Pushcart Prize Nominee: Kat Hellen

Along with publishing emerging writers, one of the public roles and great pleasures of an independent, small literary journal is to nominate individual poems, essays, and stories for awards like the Pushcart Prize. This is one more way to say “thank you,” to the hard working writers, without whom LPR wouldn’t exist. These nominations also require renewed attention to the craft and presence of the pieces LPR publishes, and often that attention is rewarded with renewed joy.

Nine Circles

The boy heard
ringing in his ears

that left a hole
in her thigh
the size
of a button.

It bled in her hand
into the patterned sofa he hid under
and he ran

feet loco-moting
like the Road Runner from Coyote.
River Street retreated

into bars and liquor stores.
He turned the block
nine times or more
before

Miss Geneva called him in
her tiny kitchen
gave him lemonade, said:
“Don’t be afraid, Jabo.
Your momma and your daddy
just don’t see things quite the same.”

About the author: Kathleen Hellen is the author of the collection Umberto’s Night, winner of the Jean Feldman Poetry Prize, and two chapbooks, The Girl Who Loved Mothra and Pentimento. Her poems have appeared or are forthcoming in American Letters and Commentary, Barrow Street, Cimarron Review, The Massachusetts Review, The Nation, North American Review, Poetry Daily, Poetry East, Prairie Schooner, the Sewanee Review, Southern Poetry Review, Tar River Poetry, and elsewhere. Recipient of the Thomas Merton poetry prize, the H.O.W. Journal poetry prize, the Washington Square Review Poetry Prize, and twice nominated for the Pushcart, she teaches in Baltimore. This poem appeared in Little Patuxent Review’s Winter 2012 Social Justice issue.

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Pushcart Prize Nominee: Myra Sklarew

Along with publishing emerging writers, one of the public roles and great pleasures of an independent, small literary journal is to nominate individual poems, essays, and stories for awards like the Pushcart Prize. This is one more way to say “thank you,” to the hard working writers, without whom LPR wouldn’t exist. These nominations also require renewed attention to the craft and presence of the pieces LPR publishes, and often that attention is rewarded with renewed joy.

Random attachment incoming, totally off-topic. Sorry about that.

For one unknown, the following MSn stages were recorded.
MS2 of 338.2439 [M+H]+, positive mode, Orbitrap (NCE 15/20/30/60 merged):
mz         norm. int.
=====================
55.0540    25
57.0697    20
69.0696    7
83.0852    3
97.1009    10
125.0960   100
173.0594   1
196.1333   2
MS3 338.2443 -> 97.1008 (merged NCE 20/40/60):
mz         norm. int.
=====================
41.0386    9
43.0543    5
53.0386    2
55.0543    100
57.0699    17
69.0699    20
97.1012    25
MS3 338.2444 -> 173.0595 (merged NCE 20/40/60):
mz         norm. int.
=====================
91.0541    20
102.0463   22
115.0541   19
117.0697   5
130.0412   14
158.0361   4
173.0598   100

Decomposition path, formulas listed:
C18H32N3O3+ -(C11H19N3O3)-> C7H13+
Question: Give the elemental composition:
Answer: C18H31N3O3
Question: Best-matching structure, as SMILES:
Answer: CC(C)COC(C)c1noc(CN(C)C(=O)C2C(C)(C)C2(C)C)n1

Myra Sklarew was profiled by Lalita Noronha in the Winter 2014 Science Issue. Then-editor Laura Shovan reads this poem at the Winter 2014 issue launch.

The Sunflowers of Umbertide

Before I go into the dark places, before I enter
the tunnel of the past, before I climb down
into the pit where I kneel on the earth,
where those I once loved leave me a remnant
of bone, before their lost names scatter
to the wind, before the trees forget what they witness,
before for no reason at all a child is taken
from life, before before . . .

I stand in Umbertide

where the sunflowers turn their bountiful heads
eastward, their buds still in circadian rhythm.
And I am warmed by them, my eyes fill
with their seeds and petals, florets in perfect spirals,
their golden offerings risen high on their stems.
I carry them in my arms, the entire field of sunflowers
from Umbertide, so the coldness of the pit
in the cold country will not freeze me entirely.

Order your own copy of the Winter 2014 Science Issue.